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U.S. Senate Minority Leader Mitch McConnell (R-KY) makes a point about his meeting with President Barack Obama regarding the country's debt ceiling, during a news conference at the Capitol in Washington May 12, 2011.   REUTERS/Jonathan Ernst   (UNITED STA
If you're trying to defeat Senate Minority Leader Mitch McConnell in Kentucky, it might make more sense to say "Affordable Care Act" than Obamacare, but when it comes to McConnell's plan to repeal the entire law, the policy substance is on your side.

One reason for that is that Democratic Gov. Steve Beshear has been aggressive in rolling out both the exchange marketplace as well as Medicaid expansion. As a result, well over 300,000 Kentuckians are now covered through the law, 75 percent of whom did not have insurance prior to enrolling.

McConnell's pro-repeal position would take insurance away from each of those people—as well as the people who have yet to sign up. That would be a big deal: Already, 1 in 13 Kentuckians have health insurance through Obamacare and the number is growing. Kicking them all off the health coverage would be the most tragic Obamacare horror story imaginable—but it's what McConnell wants to do.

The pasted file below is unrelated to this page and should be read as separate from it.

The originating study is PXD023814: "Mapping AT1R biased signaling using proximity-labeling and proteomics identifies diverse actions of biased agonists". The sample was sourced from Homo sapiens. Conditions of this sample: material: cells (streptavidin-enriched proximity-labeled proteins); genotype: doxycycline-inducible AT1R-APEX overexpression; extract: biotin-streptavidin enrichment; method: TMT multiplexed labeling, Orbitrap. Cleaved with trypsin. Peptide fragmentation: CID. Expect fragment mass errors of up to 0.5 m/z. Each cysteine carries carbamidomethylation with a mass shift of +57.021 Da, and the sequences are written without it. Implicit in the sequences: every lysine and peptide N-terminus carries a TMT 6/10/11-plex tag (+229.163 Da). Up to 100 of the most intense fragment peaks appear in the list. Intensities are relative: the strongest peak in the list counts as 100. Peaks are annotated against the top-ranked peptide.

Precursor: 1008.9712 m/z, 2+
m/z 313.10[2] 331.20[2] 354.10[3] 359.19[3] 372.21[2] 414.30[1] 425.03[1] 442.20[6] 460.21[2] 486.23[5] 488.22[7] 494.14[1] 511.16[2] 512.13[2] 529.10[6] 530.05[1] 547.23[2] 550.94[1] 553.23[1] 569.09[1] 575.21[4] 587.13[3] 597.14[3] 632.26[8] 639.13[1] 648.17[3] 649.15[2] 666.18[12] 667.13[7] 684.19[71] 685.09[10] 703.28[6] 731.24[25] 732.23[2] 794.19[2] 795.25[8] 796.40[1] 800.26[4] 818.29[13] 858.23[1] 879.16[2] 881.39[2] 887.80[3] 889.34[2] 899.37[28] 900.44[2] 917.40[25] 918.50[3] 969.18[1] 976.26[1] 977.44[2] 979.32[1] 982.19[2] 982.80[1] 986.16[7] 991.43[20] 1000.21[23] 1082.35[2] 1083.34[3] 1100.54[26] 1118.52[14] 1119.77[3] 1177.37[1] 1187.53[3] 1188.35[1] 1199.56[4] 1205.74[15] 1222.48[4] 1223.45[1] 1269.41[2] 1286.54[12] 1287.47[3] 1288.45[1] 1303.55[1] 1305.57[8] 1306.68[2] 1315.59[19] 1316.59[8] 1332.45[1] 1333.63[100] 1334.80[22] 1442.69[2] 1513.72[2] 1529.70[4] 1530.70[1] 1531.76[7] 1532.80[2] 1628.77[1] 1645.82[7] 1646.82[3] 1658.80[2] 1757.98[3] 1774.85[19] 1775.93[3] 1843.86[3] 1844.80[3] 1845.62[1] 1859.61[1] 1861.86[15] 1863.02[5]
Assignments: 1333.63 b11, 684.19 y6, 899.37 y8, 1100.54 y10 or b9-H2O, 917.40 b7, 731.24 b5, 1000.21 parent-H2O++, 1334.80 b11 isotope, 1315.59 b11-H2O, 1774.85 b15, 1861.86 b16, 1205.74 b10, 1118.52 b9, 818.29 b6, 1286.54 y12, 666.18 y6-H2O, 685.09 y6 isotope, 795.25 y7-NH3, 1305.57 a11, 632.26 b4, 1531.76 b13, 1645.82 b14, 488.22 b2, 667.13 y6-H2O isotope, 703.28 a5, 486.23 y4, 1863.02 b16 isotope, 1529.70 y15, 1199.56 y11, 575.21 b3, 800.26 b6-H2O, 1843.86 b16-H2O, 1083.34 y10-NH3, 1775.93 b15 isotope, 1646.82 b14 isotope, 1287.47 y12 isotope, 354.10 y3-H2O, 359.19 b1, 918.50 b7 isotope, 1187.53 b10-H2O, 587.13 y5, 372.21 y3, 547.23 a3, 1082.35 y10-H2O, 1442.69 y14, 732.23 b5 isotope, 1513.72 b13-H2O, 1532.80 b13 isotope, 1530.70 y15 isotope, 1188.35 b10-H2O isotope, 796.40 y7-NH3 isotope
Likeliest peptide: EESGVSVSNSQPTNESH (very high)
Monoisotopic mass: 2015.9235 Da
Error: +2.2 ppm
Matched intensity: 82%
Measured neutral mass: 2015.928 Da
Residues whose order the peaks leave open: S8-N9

But as powerful an argument as that will be in November's election, it's not the only devastating critique of McConnell's position. As David Nir wrote in today's Daily Kos Elections Morning Digest, Obamacare contains a provision that is delivering Federal benefits to black lung victims. The provision was written by former Sen. Robert C. Byrd, but it isn't just for West Virginia, where it's become a campaign issue.

That's because coal miners in Kentucky, like West Virginia, continues to suffer from black lung disease. In fact, the reported rate of the disease among Kentucky coal miners is the highest in the nation, twice that of West Virginia.

Thanks to Obamacare, those coal miners (and their families) now have a much easier time getting benefits to deal with their disease. Before Obamacare, the burden was on them to prove that they contracted the disease through their work thanks to a change in the law ushered in by President Reagan in 1981. That might not seem like a huge burden, but in reality it made it extremely difficult for many black lung disease victims to get aide. Under Obamacare, the miner is assumed to have gotten black lung from their work.

That change in the law is the difference between miners actually getting benefits and them getting the cold shoulder. And if Mitch McConnell gets his way and the law is repealed, the cold shoulder is exactly what they will get. If he has to explain that position in the fall, he might look back on the web ads celebrating Duke's national championship as the good old days.

Originally posted to Daily Kos Elections on Fri Mar 28, 2014 at 10:18 AM PDT.

Also republished by My Old Kentucky Kos and Daily Kos.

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